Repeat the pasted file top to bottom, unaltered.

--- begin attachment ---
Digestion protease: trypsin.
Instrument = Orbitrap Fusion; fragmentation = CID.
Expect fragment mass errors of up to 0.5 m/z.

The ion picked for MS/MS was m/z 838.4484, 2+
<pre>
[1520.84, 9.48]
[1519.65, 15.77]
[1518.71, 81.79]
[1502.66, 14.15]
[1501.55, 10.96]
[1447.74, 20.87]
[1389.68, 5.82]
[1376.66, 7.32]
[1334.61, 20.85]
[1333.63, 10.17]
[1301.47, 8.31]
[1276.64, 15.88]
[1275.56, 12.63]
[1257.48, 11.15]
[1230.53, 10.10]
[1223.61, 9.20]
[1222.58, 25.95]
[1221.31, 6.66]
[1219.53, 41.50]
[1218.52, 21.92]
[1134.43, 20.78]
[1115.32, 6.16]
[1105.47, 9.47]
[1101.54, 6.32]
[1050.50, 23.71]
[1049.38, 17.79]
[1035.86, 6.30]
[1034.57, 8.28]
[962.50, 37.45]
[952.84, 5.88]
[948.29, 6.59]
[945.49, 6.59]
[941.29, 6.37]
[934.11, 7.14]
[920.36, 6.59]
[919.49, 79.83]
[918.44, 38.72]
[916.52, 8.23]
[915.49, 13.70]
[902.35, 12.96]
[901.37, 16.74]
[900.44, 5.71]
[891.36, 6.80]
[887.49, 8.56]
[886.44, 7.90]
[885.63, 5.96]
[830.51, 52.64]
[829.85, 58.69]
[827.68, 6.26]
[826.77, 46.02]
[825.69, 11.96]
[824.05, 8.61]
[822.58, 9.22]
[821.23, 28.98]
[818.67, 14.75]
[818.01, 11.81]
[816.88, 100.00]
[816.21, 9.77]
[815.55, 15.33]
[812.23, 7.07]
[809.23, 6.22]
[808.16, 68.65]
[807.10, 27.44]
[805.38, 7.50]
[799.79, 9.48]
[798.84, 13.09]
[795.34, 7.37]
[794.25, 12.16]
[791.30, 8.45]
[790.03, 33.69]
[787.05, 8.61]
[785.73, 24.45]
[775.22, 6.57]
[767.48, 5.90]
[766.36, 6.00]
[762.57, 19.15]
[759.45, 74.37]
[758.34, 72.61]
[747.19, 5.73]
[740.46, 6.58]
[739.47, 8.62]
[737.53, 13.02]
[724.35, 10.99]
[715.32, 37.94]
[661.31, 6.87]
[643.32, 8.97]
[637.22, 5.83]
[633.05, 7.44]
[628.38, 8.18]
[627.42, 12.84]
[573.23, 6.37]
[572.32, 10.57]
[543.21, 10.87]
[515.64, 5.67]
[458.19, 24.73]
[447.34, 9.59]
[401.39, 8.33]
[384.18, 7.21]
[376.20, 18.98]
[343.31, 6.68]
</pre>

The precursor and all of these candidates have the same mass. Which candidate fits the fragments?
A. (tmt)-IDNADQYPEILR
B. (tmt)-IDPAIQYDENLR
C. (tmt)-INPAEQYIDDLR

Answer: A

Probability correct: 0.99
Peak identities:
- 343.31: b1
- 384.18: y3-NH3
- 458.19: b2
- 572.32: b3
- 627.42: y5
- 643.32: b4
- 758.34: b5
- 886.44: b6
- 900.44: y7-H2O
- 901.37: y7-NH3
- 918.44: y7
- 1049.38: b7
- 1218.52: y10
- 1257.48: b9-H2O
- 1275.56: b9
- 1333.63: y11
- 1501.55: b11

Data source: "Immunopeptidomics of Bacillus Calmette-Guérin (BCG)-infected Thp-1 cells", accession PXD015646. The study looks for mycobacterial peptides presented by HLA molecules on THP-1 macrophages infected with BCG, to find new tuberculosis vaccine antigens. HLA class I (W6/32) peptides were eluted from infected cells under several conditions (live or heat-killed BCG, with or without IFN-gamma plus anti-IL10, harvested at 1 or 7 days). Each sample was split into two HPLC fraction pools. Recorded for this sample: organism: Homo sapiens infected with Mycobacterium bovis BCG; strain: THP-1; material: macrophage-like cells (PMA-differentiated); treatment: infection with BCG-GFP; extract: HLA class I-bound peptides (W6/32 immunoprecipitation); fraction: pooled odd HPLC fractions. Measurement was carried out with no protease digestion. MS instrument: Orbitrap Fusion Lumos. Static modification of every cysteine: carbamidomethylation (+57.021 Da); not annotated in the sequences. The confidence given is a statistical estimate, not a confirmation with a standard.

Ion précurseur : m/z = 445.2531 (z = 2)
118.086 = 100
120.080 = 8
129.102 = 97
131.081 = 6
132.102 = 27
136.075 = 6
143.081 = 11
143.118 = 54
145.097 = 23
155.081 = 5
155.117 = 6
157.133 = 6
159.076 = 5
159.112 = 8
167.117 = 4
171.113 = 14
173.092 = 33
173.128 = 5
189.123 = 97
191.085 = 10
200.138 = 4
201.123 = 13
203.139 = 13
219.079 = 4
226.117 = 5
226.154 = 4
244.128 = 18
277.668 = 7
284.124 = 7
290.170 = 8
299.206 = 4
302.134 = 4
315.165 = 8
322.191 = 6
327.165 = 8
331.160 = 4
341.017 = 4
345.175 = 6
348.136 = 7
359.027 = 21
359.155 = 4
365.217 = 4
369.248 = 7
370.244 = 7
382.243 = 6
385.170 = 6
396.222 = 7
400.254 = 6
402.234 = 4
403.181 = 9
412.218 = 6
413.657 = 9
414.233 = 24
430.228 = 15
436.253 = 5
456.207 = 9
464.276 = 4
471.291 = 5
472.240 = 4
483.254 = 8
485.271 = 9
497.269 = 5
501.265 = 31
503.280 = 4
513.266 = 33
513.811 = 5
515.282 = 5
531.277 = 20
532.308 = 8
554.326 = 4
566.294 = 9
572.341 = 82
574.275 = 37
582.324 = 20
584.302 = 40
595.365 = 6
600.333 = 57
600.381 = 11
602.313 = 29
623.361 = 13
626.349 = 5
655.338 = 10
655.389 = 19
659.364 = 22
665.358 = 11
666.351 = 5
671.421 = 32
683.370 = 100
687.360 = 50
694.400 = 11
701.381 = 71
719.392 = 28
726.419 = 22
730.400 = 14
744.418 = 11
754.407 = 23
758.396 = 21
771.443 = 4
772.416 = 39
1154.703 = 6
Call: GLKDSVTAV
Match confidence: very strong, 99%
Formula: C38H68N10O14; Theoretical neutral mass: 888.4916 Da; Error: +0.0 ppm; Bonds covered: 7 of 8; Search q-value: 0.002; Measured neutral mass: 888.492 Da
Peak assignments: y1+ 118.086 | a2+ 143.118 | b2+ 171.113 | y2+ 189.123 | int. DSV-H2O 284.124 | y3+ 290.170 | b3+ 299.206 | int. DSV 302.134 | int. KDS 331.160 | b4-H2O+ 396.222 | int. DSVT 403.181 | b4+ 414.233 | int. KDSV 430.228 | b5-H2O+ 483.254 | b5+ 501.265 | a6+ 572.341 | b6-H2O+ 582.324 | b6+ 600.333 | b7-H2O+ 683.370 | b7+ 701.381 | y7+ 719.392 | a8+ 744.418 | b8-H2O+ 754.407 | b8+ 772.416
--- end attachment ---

Digestion protease: trypsin.
Instrument = Orbitrap Fusion; fragmentation = CID.
Expect fragment mass errors of up to 0.5 m/z.

The ion picked for MS/MS was m/z 838.4484, 2+
<pre>
[1520.84, 9.48]
[1519.65, 15.77]
[1518.71, 81.79]
[1502.66, 14.15]
[1501.55, 10.96]
[1447.74, 20.87]
[1389.68, 5.82]
[1376.66, 7.32]
[1334.61, 20.85]
[1333.63, 10.17]
[1301.47, 8.31]
[1276.64, 15.88]
[1275.56, 12.63]
[1257.48, 11.15]
[1230.53, 10.10]
[1223.61, 9.20]
[1222.58, 25.95]
[1221.31, 6.66]
[1219.53, 41.50]
[1218.52, 21.92]
[1134.43, 20.78]
[1115.32, 6.16]
[1105.47, 9.47]
[1101.54, 6.32]
[1050.50, 23.71]
[1049.38, 17.79]
[1035.86, 6.30]
[1034.57, 8.28]
[962.50, 37.45]
[952.84, 5.88]
[948.29, 6.59]
[945.49, 6.59]
[941.29, 6.37]
[934.11, 7.14]
[920.36, 6.59]
[919.49, 79.83]
[918.44, 38.72]
[916.52, 8.23]
[915.49, 13.70]
[902.35, 12.96]
[901.37, 16.74]
[900.44, 5.71]
[891.36, 6.80]
[887.49, 8.56]
[886.44, 7.90]
[885.63, 5.96]
[830.51, 52.64]
[829.85, 58.69]
[827.68, 6.26]
[826.77, 46.02]
[825.69, 11.96]
[824.05, 8.61]
[822.58, 9.22]
[821.23, 28.98]
[818.67, 14.75]
[818.01, 11.81]
[816.88, 100.00]
[816.21, 9.77]
[815.55, 15.33]
[812.23, 7.07]
[809.23, 6.22]
[808.16, 68.65]
[807.10, 27.44]
[805.38, 7.50]
[799.79, 9.48]
[798.84, 13.09]
[795.34, 7.37]
[794.25, 12.16]
[791.30, 8.45]
[790.03, 33.69]
[787.05, 8.61]
[785.73, 24.45]
[775.22, 6.57]
[767.48, 5.90]
[766.36, 6.00]
[762.57, 19.15]
[759.45, 74.37]
[758.34, 72.61]
[747.19, 5.73]
[740.46, 6.58]
[739.47, 8.62]
[737.53, 13.02]
[724.35, 10.99]
[715.32, 37.94]
[661.31, 6.87]
[643.32, 8.97]
[637.22, 5.83]
[633.05, 7.44]
[628.38, 8.18]
[627.42, 12.84]
[573.23, 6.37]
[572.32, 10.57]
[543.21, 10.87]
[515.64, 5.67]
[458.19, 24.73]
[447.34, 9.59]
[401.39, 8.33]
[384.18, 7.21]
[376.20, 18.98]
[343.31, 6.68]
</pre>

The precursor and all of these candidates have the same mass. Which candidate fits the fragments?
A. (tmt)-IDNADQYPEILR
B. (tmt)-IDPAIQYDENLR
C. (tmt)-INPAEQYIDDLR

Answer: A

Probability correct: 0.99
Peak identities:
- 343.31: b1
- 384.18: y3-NH3
- 458.19: b2
- 572.32: b3
- 627.42: y5
- 643.32: b4
- 758.34: b5
- 886.44: b6
- 900.44: y7-H2O
- 901.37: y7-NH3
- 918.44: y7
- 1049.38: b7
- 1218.52: y10
- 1257.48: b9-H2O
- 1275.56: b9
- 1333.63: y11
- 1501.55: b11

Data source: "Immunopeptidomics of Bacillus Calmette-Guérin (BCG)-infected Thp-1 cells", accession PXD015646. The study looks for mycobacterial peptides presented by HLA molecules on THP-1 macrophages infected with BCG, to find new tuberculosis vaccine antigens. HLA class I (W6/32) peptides were eluted from infected cells under several conditions (live or heat-killed BCG, with or without IFN-gamma plus anti-IL10, harvested at 1 or 7 days). Each sample was split into two HPLC fraction pools. Recorded for this sample: organism: Homo sapiens infected with Mycobacterium bovis BCG; strain: THP-1; material: macrophage-like cells (PMA-differentiated); treatment: infection with BCG-GFP; extract: HLA class I-bound peptides (W6/32 immunoprecipitation); fraction: pooled odd HPLC fractions. Measurement was carried out with no protease digestion. MS instrument: Orbitrap Fusion Lumos. Static modification of every cysteine: carbamidomethylation (+57.021 Da); not annotated in the sequences. The confidence given is a statistical estimate, not a confirmation with a standard.

Ion précurseur : m/z = 445.2531 (z = 2)
118.086 = 100
120.080 = 8
129.102 = 97
131.081 = 6
132.102 = 27
136.075 = 6
143.081 = 11
143.118 = 54
145.097 = 23
155.081 = 5
155.117 = 6
157.133 = 6
159.076 = 5
159.112 = 8
167.117 = 4
171.113 = 14
173.092 = 33
173.128 = 5
189.123 = 97
191.085 = 10
200.138 = 4
201.123 = 13
203.139 = 13
219.079 = 4
226.117 = 5
226.154 = 4
244.128 = 18
277.668 = 7
284.124 = 7
290.170 = 8
299.206 = 4
302.134 = 4
315.165 = 8
322.191 = 6
327.165 = 8
331.160 = 4
341.017 = 4
345.175 = 6
348.136 = 7
359.027 = 21
359.155 = 4
365.217 = 4
369.248 = 7
370.244 = 7
382.243 = 6
385.170 = 6
396.222 = 7
400.254 = 6
402.234 = 4
403.181 = 9
412.218 = 6
413.657 = 9
414.233 = 24
430.228 = 15
436.253 = 5
456.207 = 9
464.276 = 4
471.291 = 5
472.240 = 4
483.254 = 8
485.271 = 9
497.269 = 5
501.265 = 31
503.280 = 4
513.266 = 33
513.811 = 5
515.282 = 5
531.277 = 20
532.308 = 8
554.326 = 4
566.294 = 9
572.341 = 82
574.275 = 37
582.324 = 20
584.302 = 40
595.365 = 6
600.333 = 57
600.381 = 11
602.313 = 29
623.361 = 13
626.349 = 5
655.338 = 10
655.389 = 19
659.364 = 22
665.358 = 11
666.351 = 5
671.421 = 32
683.370 = 100
687.360 = 50
694.400 = 11
701.381 = 71
719.392 = 28
726.419 = 22
730.400 = 14
744.418 = 11
754.407 = 23
758.396 = 21
771.443 = 4
772.416 = 39
1154.703 = 6
Call: GLKDSVTAV
Match confidence: very strong, 99%
Formula: C38H68N10O14; Theoretical neutral mass: 888.4916 Da; Error: +0.0 ppm; Bonds covered: 7 of 8; Search q-value: 0.002; Measured neutral mass: 888.492 Da
Peak assignments: y1+ 118.086 | a2+ 143.118 | b2+ 171.113 | y2+ 189.123 | int. DSV-H2O 284.124 | y3+ 290.170 | b3+ 299.206 | int. DSV 302.134 | int. KDS 331.160 | b4-H2O+ 396.222 | int. DSVT 403.181 | b4+ 414.233 | int. KDSV 430.228 | b5-H2O+ 483.254 | b5+ 501.265 | a6+ 572.341 | b6-H2O+ 582.324 | b6+ 600.333 | b7-H2O+ 683.370 | b7+ 701.381 | y7+ 719.392 | a8+ 744.418 | b8-H2O+ 754.407 | b8+ 772.416